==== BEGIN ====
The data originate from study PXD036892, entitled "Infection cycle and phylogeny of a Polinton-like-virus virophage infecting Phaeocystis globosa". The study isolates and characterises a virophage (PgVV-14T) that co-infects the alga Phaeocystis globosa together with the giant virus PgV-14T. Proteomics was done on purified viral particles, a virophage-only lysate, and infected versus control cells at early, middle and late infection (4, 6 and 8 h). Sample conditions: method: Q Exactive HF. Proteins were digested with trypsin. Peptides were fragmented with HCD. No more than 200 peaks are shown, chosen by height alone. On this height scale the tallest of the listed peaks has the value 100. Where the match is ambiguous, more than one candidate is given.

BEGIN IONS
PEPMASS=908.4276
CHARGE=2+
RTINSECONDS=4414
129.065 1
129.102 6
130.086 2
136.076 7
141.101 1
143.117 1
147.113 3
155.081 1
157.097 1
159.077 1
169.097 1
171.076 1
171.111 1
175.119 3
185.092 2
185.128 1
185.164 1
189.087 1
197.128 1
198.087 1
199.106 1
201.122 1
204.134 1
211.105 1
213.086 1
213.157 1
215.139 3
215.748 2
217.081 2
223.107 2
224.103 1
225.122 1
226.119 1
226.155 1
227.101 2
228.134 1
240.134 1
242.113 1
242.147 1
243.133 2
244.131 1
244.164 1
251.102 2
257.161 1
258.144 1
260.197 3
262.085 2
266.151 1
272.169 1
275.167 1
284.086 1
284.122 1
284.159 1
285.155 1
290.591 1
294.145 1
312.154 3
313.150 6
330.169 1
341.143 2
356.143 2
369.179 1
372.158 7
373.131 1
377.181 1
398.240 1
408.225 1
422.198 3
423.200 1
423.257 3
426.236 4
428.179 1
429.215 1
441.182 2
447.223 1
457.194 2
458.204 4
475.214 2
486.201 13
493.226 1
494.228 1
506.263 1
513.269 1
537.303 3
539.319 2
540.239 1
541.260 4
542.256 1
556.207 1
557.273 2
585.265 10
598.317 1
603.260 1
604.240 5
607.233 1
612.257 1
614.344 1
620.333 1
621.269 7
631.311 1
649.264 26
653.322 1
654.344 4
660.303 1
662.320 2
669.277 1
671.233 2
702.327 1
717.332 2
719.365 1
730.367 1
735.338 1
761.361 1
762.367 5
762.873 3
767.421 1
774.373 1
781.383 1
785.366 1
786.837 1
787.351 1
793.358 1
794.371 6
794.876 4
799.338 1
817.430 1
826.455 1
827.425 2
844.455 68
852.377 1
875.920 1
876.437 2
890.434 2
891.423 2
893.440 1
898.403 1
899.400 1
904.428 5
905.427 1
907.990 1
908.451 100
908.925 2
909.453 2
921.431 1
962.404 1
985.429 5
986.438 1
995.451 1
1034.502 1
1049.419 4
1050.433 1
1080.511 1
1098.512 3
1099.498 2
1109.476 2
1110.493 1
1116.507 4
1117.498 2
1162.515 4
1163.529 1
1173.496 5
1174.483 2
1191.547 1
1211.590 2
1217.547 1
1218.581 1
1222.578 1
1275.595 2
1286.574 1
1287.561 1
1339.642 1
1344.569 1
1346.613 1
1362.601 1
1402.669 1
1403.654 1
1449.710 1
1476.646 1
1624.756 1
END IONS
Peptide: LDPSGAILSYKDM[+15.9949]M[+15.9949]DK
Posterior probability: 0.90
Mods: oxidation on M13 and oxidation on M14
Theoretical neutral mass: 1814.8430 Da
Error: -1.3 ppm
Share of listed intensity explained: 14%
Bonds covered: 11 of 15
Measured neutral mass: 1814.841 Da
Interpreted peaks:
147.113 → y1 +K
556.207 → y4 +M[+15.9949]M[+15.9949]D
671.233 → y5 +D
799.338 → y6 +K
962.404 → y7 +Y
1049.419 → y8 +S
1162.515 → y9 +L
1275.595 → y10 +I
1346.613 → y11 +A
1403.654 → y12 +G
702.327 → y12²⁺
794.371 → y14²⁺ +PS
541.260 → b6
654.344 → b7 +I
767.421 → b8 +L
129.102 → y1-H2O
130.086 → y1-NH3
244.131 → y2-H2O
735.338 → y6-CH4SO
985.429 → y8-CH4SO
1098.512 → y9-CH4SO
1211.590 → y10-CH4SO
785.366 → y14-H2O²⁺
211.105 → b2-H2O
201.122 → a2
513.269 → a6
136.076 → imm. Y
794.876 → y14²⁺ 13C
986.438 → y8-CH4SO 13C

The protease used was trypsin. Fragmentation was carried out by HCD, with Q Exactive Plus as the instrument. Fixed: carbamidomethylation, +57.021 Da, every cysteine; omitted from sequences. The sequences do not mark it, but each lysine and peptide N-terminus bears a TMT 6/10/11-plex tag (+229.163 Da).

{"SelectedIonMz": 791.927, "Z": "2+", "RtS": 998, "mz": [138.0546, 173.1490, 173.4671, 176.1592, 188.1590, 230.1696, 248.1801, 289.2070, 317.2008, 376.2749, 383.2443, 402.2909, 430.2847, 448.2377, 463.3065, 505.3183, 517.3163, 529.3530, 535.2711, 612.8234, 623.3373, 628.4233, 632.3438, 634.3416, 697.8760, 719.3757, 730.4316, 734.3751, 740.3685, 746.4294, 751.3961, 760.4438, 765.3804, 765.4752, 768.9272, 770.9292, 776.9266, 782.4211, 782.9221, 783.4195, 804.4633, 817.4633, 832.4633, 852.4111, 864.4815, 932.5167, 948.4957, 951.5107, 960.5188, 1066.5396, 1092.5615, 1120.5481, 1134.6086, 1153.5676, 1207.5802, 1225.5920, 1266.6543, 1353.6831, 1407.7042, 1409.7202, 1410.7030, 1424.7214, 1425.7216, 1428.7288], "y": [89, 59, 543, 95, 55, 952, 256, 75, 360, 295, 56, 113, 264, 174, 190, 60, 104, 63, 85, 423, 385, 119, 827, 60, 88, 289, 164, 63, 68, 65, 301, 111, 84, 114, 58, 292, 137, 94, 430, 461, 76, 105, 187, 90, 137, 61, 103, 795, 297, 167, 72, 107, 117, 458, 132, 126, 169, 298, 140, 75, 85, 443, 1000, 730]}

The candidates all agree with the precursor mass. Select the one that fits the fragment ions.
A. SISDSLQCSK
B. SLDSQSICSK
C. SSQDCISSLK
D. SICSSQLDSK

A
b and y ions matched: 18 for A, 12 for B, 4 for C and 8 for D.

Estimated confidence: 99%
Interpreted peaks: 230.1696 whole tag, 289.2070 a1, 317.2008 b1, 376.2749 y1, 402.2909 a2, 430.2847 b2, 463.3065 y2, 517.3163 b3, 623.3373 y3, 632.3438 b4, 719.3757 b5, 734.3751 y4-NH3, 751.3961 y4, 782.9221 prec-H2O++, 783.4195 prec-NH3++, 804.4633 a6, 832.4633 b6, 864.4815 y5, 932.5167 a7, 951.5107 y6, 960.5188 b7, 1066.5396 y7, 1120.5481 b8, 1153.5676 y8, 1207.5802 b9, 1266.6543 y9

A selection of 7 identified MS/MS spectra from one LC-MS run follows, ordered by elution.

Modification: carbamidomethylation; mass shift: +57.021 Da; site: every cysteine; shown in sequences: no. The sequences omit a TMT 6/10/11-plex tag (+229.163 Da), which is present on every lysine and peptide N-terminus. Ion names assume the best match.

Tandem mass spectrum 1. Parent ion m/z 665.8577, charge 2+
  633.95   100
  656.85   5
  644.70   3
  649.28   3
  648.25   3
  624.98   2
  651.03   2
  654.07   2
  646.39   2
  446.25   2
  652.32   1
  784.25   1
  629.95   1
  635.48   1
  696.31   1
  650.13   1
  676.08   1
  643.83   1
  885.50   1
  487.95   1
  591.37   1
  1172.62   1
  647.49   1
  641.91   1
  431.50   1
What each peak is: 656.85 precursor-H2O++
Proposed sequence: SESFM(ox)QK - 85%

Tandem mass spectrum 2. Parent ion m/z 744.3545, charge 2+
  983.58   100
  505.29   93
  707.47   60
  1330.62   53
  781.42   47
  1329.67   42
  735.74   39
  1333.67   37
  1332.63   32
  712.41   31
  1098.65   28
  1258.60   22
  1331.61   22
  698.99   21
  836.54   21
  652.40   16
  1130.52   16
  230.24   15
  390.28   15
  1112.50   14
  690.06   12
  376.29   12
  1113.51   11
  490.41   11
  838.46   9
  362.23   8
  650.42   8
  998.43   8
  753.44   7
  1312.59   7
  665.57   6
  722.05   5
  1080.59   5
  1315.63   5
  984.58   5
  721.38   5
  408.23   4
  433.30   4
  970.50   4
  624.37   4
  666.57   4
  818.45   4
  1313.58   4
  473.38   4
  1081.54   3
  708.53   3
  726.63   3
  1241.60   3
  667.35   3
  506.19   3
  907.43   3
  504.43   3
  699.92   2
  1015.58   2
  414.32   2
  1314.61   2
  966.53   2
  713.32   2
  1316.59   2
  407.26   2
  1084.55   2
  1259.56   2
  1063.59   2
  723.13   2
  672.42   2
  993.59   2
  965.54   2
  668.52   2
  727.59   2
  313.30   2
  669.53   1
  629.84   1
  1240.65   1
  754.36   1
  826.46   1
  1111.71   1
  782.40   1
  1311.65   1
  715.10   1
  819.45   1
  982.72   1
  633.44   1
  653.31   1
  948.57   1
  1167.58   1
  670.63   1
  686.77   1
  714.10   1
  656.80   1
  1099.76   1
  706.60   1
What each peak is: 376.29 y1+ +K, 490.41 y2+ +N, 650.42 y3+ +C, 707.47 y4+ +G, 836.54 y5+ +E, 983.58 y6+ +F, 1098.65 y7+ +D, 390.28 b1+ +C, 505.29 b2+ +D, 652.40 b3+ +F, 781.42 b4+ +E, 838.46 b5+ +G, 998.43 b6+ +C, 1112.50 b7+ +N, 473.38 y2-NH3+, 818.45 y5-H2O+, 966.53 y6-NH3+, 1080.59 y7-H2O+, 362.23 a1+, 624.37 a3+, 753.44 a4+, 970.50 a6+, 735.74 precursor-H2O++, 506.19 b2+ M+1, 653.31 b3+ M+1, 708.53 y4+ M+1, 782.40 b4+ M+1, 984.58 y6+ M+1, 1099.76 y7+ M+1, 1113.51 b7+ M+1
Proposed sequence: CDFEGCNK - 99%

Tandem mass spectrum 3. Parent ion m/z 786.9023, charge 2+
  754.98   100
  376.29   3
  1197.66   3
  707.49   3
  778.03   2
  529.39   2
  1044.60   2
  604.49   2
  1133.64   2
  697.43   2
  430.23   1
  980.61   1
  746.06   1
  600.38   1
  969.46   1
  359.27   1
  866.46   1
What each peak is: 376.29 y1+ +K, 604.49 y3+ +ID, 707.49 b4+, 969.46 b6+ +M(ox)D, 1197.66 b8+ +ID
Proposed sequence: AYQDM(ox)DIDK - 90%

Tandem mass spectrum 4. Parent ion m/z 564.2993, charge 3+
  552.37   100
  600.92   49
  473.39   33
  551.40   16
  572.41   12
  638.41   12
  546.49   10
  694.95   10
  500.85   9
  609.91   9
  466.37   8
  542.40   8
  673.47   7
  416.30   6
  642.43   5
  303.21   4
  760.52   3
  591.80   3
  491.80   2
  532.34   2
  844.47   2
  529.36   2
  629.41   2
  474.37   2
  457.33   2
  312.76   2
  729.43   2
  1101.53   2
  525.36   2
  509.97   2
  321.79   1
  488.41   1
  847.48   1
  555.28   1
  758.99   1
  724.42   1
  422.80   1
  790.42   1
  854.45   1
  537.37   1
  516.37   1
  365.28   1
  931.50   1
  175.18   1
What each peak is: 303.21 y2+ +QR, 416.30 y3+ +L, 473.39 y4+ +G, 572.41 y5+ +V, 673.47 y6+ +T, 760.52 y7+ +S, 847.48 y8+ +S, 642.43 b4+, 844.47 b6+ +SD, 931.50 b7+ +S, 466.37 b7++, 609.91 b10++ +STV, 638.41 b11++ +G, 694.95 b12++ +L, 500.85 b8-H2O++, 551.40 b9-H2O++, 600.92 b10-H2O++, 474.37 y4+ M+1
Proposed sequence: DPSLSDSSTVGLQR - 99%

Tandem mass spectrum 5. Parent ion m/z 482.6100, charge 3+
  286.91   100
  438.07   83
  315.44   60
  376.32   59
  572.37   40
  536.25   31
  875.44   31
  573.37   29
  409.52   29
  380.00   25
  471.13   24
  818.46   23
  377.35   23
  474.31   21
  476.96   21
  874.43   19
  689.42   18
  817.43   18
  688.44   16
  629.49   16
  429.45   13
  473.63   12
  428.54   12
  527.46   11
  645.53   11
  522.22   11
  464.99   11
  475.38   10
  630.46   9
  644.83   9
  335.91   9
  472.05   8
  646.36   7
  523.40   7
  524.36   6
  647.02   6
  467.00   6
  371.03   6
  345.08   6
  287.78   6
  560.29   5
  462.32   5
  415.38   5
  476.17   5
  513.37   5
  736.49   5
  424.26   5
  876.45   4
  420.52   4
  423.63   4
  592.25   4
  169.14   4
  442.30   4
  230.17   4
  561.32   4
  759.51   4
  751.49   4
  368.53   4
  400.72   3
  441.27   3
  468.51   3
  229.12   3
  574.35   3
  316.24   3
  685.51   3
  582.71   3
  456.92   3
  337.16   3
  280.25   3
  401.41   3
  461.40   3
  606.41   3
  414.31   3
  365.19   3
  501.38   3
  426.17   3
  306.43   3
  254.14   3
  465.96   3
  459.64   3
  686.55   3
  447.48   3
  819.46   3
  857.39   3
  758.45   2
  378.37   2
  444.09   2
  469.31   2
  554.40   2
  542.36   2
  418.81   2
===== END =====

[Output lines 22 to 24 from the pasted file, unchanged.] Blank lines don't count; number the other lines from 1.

185.164 1
189.087 1
197.128 1